Expert opinion: Being young and gay is hard enough without homophobic books on sale

As LGBT activists in Spain call for a boycott of its largest department store for selling anti-gay books, Dr Liz Morrish, linguist from the School of Arts and Humanities, discusses the effect homophobic messages can have on young people.

When the Guardian reported last week that a Spanish department store chain, El Corte Inglés, has been continuing to sell books with an apparent anti-gay agenda, I could understand why LGBT activists in Spain were calling for a boycott.

My students often tell me that being gay these days is really no big deal. It just doesn't matter that much. I disagree with them. Here is why.

Stonewall, the Lesbian, Gay and Bisexual charity and campaigning group, state in their 2012 Schools Report that more than half (55 per cent) of lesbian, gay and bisexual pupils have experienced direct bullying, and that two in five (41 per cent) have attempted or thought about taking their own life directly because of bullying.

More than half of lesbian, gay and bisexual pupils have experienced direct bullying.

Dr Liz Morrish

Author Dan Savage and his partner Terry Miller started a video project It Gets Better in response to a large number of teen suicides thought to stem from homophobic bullying. There are now more than 50,000 video testimonies designed to bring hope to young lesbians and gay men who may be facing isolation and harassment.

A performance artist, Peterson Toscano, spent 15 years in what he describes as the 'Homo No Mo' Halfway House' where he submitted to reparative therapy, ex-gay support groups and even three exorcisms . Eventually, having accepted himself as a gay man, he now performs, lectures and organises to raise awareness about lesbian and gay issues.

There are enough homophobic messages enveloping young people as they take their first steps outside of the family.

Dr Liz Morrish

Every time I attend a gay conference or a Gay Pride march I look around me and sense that every individual has a story to tell of overcoming prejudice, discrimination or self-hate. Not many people will sit down with a child and tell them, "who knows who you'll have a relationship with –men or women – all the same to your dad and me!" No – what we grow up with is a set of expectations based on what society has ratified as normal, whether that is a gender role or a sexual identity. And for those of us with an acute sense of non-normativity and marginalisation, that is a guilty secret we may carry with us for years before finally finding the courage and self-belief to come out of the closet.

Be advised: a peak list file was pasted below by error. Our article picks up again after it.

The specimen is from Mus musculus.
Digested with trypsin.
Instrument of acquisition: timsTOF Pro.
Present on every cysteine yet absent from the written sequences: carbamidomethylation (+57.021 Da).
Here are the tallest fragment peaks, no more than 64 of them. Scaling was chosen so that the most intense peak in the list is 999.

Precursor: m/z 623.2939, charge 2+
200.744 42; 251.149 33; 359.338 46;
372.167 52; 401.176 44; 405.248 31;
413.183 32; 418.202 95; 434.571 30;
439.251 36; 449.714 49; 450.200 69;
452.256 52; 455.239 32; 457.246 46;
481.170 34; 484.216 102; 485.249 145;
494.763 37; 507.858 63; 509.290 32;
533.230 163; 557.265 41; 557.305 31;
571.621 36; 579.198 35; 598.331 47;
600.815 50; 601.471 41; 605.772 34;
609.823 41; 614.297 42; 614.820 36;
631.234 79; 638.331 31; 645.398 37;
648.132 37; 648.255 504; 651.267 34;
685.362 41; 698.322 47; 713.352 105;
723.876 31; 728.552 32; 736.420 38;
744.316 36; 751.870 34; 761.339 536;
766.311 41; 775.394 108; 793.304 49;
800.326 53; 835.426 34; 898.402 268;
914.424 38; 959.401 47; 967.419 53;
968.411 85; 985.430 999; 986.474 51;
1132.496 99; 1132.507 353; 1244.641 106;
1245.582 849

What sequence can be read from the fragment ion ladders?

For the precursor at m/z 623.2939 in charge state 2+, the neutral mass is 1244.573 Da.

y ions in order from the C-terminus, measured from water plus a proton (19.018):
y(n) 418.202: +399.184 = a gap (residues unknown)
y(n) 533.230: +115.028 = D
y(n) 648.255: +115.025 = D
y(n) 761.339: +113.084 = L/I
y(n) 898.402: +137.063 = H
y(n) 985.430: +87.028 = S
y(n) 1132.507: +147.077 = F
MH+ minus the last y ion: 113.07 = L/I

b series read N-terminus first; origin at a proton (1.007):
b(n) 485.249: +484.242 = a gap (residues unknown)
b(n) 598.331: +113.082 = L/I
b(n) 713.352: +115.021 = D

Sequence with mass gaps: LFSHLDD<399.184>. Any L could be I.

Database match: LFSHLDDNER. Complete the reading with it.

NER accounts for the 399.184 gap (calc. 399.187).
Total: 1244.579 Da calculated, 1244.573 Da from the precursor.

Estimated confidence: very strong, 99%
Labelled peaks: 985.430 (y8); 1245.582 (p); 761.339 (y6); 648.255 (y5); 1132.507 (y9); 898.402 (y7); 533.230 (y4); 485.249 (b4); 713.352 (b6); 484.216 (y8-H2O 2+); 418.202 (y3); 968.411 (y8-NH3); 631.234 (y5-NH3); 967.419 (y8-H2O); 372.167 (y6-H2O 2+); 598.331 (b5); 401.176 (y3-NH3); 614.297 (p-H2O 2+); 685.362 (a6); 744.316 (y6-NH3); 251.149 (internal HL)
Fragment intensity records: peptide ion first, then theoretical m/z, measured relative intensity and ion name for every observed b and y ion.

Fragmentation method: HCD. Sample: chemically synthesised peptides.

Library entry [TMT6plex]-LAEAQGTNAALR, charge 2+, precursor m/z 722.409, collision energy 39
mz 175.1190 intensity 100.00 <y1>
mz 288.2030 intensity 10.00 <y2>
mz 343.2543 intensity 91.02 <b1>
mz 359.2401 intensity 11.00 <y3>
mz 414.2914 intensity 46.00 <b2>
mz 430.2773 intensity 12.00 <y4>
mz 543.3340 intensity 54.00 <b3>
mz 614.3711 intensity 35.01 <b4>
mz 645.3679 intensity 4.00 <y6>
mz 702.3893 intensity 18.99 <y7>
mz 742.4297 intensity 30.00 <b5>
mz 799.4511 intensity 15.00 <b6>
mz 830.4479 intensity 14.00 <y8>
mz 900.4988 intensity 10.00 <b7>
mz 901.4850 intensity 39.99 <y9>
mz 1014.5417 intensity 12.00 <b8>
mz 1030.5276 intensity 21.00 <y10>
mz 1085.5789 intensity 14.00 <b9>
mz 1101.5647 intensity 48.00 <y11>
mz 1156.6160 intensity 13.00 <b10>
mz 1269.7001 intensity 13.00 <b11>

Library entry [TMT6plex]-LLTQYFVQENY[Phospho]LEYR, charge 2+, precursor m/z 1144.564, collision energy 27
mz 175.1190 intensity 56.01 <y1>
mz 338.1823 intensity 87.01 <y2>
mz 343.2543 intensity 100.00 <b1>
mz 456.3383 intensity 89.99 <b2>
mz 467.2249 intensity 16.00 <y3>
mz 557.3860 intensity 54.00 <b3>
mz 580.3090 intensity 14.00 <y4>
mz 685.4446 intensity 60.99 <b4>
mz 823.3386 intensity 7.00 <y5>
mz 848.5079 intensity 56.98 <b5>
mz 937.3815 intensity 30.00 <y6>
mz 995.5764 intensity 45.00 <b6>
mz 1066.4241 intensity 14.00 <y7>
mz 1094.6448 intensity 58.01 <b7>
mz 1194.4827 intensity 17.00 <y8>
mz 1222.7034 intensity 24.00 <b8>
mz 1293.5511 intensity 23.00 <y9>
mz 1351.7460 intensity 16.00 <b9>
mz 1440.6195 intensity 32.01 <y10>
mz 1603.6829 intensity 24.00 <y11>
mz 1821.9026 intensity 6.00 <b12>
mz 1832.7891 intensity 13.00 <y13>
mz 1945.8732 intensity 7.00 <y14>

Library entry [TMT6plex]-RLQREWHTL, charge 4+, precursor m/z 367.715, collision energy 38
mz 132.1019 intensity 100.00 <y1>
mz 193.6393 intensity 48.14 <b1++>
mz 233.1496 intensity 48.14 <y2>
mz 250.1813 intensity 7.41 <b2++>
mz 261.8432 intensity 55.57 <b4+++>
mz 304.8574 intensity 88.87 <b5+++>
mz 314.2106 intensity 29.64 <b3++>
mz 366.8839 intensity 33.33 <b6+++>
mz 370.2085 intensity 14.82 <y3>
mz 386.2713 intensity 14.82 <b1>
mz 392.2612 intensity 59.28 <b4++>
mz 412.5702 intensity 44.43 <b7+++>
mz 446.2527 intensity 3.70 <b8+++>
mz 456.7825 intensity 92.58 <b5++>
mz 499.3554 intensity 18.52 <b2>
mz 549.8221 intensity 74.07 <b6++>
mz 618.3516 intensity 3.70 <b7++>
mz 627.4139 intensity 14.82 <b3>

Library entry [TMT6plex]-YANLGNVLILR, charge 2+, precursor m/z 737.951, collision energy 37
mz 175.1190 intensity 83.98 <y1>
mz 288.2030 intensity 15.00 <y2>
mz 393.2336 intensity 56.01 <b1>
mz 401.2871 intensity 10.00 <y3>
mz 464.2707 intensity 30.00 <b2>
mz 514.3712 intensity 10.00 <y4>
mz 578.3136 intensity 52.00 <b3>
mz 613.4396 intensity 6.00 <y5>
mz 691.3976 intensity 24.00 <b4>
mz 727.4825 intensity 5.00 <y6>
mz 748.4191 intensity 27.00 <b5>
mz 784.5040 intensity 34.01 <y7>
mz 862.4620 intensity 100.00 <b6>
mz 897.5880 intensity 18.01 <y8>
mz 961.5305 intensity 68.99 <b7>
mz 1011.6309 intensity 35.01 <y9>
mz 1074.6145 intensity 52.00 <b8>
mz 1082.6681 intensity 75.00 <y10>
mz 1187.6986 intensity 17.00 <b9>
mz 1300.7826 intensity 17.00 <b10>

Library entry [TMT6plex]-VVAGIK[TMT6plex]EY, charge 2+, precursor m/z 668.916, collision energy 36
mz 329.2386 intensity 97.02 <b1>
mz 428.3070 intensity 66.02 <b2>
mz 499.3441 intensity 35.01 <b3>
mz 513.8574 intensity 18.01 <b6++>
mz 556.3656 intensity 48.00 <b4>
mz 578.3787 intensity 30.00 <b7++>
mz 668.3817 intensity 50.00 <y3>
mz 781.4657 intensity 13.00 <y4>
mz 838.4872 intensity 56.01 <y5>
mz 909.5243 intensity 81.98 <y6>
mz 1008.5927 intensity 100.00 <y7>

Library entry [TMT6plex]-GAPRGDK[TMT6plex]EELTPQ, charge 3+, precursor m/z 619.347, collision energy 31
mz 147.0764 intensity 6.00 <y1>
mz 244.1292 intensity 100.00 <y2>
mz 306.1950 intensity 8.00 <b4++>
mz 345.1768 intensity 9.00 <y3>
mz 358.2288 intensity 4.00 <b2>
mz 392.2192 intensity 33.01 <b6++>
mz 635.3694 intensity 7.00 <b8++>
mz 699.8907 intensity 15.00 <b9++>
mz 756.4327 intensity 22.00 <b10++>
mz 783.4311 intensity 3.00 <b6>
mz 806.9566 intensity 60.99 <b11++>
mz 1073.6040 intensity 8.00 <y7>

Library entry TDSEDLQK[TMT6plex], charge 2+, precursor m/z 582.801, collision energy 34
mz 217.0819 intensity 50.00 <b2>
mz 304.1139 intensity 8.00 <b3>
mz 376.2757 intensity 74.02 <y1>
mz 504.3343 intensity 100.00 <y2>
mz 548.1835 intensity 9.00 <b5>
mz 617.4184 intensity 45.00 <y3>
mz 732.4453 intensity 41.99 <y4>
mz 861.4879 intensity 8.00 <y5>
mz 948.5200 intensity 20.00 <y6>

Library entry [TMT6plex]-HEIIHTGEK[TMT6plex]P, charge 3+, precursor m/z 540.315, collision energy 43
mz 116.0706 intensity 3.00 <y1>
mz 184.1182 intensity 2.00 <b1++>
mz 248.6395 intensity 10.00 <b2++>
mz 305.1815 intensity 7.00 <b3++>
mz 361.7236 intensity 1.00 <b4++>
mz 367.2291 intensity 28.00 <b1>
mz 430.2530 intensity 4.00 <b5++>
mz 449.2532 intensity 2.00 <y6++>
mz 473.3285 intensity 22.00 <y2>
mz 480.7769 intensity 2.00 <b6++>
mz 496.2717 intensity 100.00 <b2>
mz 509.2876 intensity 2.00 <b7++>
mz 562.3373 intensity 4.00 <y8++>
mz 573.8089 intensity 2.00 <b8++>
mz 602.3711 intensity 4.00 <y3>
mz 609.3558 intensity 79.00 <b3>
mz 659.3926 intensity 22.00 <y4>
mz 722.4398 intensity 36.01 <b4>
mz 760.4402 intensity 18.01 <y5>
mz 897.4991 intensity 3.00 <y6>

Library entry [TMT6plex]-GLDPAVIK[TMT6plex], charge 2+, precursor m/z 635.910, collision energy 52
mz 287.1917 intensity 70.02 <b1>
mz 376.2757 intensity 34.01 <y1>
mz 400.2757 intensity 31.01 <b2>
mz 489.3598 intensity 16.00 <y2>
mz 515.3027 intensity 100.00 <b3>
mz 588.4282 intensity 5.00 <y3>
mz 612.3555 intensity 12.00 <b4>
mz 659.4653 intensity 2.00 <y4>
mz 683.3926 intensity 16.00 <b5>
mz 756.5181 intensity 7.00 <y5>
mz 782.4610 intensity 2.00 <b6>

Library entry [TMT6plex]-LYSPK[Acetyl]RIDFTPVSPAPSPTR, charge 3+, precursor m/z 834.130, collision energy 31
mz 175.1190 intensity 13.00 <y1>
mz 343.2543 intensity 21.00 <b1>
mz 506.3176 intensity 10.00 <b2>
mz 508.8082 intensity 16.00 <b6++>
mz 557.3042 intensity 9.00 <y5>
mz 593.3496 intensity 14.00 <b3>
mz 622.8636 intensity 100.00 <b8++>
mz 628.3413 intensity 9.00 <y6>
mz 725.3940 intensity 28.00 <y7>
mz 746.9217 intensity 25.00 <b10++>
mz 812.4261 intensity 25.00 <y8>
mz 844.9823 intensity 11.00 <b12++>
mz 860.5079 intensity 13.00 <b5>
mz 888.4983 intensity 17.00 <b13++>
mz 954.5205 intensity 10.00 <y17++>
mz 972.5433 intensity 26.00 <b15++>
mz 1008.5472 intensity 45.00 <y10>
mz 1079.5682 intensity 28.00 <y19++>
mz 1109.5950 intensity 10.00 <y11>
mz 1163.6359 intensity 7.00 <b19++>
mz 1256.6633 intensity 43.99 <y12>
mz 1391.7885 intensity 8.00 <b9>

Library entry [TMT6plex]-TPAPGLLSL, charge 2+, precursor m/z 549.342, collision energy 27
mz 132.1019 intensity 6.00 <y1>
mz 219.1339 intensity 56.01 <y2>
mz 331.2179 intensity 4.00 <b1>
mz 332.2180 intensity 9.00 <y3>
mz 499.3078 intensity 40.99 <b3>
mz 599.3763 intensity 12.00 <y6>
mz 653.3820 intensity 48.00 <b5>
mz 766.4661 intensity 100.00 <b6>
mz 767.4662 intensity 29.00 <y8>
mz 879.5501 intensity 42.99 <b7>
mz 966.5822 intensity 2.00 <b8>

As for the decision by El Corte Inglés to sell these books, there are enough homophobic messages enveloping young people as they take their first steps outside of the family, and we really do not need the false affirmation of pseudoscience telling us we are sick and in need of being cured. School really is a hard enough place to try and fit in without a copy of I Want to Stop Being Gay being slipped into your satchel.

Happily, research that I have done, with Helen Sauntson of York St John University, indicates that for university students, life really does get better. If secondary school students face name calling and lack of information or support, then they blossom in the tolerant atmosphere of university.

Here at Nottingham Trent University, we have a thriving NTU Pride group for students who are lesbian or gay, or who are just questioning their identity. Students will find support from within our excellent Student Support Services, and the intellectual resources they need in the many gender and sexuality courses across the University. They will find role models, both gay and straight, but most of all, lots of new friends just like themselves.

Dr Liz Morrish
Principal lecturer
School of Arts and Humanities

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Expert opinion: Being young and gay is hard enough without homophobic books on sale

Published on 24 June 2014
  • Category: Press; School of Arts and Humanities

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